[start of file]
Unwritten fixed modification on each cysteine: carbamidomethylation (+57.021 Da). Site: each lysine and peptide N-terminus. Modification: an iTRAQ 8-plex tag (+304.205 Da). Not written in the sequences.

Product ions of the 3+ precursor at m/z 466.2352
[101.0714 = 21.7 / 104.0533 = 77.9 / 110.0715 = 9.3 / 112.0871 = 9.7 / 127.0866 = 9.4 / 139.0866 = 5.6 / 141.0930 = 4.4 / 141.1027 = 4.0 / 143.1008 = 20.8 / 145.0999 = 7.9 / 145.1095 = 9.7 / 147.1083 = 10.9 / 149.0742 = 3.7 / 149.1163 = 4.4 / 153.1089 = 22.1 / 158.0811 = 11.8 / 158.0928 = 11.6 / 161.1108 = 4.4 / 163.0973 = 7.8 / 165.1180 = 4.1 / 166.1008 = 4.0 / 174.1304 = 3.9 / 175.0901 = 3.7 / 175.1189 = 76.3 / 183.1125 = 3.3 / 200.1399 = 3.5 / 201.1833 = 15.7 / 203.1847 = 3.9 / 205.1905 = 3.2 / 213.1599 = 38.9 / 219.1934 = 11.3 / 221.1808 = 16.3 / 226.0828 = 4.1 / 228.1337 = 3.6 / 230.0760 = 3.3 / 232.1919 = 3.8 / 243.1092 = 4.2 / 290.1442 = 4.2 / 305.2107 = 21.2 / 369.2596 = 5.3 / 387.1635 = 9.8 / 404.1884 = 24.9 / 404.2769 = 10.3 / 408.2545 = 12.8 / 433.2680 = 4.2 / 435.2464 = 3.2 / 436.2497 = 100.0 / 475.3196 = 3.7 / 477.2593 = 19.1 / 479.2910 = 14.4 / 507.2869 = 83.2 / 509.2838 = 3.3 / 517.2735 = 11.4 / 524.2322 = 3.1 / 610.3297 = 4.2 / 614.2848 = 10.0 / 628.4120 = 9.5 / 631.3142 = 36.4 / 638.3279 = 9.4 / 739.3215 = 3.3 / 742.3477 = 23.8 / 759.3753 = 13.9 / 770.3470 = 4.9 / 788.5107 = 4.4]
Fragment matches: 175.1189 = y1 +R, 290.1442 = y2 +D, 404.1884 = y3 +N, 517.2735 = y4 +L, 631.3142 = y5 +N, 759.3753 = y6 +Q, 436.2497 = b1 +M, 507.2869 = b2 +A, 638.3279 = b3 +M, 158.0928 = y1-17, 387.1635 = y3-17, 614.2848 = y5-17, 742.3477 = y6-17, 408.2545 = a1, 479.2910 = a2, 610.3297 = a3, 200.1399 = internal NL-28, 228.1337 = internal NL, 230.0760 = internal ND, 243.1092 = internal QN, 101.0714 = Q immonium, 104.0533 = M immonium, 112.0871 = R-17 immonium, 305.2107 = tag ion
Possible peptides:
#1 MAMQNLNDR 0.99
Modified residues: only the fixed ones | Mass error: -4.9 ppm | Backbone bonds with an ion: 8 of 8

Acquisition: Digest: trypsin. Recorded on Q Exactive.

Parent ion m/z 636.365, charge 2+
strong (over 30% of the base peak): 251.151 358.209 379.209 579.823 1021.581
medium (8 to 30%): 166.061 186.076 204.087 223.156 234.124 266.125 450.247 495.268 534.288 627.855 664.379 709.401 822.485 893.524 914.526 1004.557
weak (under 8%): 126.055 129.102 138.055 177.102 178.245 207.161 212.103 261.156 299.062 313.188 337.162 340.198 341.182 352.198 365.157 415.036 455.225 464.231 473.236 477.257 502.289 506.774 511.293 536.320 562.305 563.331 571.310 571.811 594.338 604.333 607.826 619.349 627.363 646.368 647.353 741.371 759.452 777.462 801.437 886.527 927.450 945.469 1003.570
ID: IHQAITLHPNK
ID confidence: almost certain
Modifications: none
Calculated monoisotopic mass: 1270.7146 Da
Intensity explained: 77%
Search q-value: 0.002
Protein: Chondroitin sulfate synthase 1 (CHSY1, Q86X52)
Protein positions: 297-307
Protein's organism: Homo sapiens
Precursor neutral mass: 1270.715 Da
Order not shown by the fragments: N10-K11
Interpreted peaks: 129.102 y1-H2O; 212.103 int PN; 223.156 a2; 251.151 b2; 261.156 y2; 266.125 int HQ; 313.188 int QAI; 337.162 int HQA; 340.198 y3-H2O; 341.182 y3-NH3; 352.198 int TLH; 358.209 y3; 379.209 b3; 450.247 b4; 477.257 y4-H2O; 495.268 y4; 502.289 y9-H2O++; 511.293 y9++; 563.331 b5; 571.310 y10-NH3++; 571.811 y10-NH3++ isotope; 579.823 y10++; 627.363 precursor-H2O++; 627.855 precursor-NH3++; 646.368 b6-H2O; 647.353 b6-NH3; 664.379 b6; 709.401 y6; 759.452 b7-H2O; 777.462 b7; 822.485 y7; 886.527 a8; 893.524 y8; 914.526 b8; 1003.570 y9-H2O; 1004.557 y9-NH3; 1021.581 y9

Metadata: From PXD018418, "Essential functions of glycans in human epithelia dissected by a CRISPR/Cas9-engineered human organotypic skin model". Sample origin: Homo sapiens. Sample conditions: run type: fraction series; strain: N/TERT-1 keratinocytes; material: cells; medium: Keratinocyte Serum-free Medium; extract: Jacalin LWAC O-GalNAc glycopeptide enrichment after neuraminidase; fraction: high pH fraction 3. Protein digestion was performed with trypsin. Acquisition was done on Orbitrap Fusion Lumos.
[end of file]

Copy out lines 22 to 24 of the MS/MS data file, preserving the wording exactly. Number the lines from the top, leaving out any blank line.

Precursor neutral mass: 1270.715 Da
Order not shown by the fragments: N10-K11
Interpreted peaks: 129.102 y1-H2O; 212.103 int PN; 223.156 a2; 251.151 b2; 261.156 y2; 266.125 int HQ; 313.188 int QAI; 337.162 int HQA; 340.198 y3-H2O; 341.182 y3-NH3; 352.198 int TLH; 358.209 y3; 379.209 b3; 450.247 b4; 477.257 y4-H2O; 495.268 y4; 502.289 y9-H2O++; 511.293 y9++; 563.331 b5; 571.310 y10-NH3++; 571.811 y10-NH3++ isotope; 579.823 y10++; 627.363 precursor-H2O++; 627.855 precursor-NH3++; 646.368 b6-H2O; 647.353 b6-NH3; 664.379 b6; 709.401 y6; 759.452 b7-H2O; 777.462 b7; 822.485 y7; 886.527 a8; 893.524 y8; 914.526 b8; 1003.570 y9-H2O; 1004.557 y9-NH3; 1021.581 y9